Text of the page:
Tag Archives: Altamaha Riverkeeper

Two strikes against eminent domain for Kinder Morgan’s Palmetto Pipeline

KMI was already trying to sell off its Palmetto petroleum products pipeline project across coastal Georgia before:

That’s two strikes in Georgia, and another in South Carolina. Three strikes, KMI!

But Florida, watch out. Continue reading

Waterkeeper Annual Report

Cover Here’s a glimpse of the sea in which WWALS this year became a minnow: the Annual Report of Waterkeeper® Alliance, which has 258 members and affiliates (like WWALS) in 33 countries.

Our coastal Georgia siblings, Savannah Riverkeeper, Ogeechee Riverkeeper, Altamaha Riverkeeper, and Satilla Riverkeeper, are mentioned on page 22 as “beat back Kinder Morgan pipeline”. St Johns Riverkeeper of Jacksonville, Florida was also involved in that.

Waterkeeper and numerous Riverkeepers have also been helping in the fight against the Sabal Trail fracked methane pipeline, as well as with numerous other matters WWALS is involved in. Continue reading

Riverkeepers v. Palmetto Pipeline

Kinder Morgan wants to run a 360-mile Palmetto pipeline from South Carolina through Georgia to Florida, but has found organized opposition in Push Back the Pipeline:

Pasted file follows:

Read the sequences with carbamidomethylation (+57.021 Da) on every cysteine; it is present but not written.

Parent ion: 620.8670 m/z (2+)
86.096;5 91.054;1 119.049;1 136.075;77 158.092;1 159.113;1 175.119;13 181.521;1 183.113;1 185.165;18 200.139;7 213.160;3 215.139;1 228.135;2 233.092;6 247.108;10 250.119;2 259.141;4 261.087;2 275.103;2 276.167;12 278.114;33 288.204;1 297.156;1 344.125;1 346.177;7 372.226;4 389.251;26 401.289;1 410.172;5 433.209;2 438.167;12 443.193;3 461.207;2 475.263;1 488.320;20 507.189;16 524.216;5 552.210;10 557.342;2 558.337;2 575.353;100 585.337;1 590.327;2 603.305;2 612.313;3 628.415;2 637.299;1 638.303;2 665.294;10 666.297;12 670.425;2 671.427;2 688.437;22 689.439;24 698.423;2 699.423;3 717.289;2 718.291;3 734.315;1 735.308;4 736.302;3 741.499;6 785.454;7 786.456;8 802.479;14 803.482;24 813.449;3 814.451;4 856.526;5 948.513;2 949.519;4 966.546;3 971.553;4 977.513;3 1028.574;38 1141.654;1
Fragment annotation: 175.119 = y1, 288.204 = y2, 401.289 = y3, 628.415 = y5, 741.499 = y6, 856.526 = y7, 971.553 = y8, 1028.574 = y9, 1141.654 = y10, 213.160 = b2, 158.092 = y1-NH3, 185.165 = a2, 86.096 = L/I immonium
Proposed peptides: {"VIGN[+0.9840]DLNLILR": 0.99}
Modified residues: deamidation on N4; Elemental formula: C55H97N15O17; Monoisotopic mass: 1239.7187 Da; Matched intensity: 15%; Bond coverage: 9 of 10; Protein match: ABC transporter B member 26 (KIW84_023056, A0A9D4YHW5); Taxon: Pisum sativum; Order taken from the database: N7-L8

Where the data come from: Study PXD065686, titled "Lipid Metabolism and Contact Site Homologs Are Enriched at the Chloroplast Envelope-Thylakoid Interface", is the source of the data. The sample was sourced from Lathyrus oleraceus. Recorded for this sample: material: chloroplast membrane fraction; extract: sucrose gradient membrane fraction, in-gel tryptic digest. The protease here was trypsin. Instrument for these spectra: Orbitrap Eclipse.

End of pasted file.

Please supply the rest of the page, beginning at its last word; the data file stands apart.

We oppose the Palmetto Project. Our coalition includes Savannah Riverkeeper, Altamaha Riverkeeper, Ogeechee Riverkeeper, Satilla Riverkeeper, St. Johns Riverkeeper, One Hundred Miles, and Environment Georgia. Kinder Morgan would build 360 miles of new pipeline across land and rivers in SC and on GA’s coast, a risk we just can’t take. Building another pipeline is a risk to Continue reading

DuPont withdraws permit application for Jesup mine –Riverkeepers and Greenlaw

Land use planning can make even a $60 billion market cap company think again about a mine in our sensitive karst limestone aquifer. details here. Greenlaw pictures here. -jsq

Press Release

For Immediate Release: August 27, 2014

Public Outcry Against Proposed Mine Continues to Grow, Mining Company Withdraws Permit Application

JESUP, GA-After hundreds of local residents, conservation groups, and elected officials expressed concerns Continue reading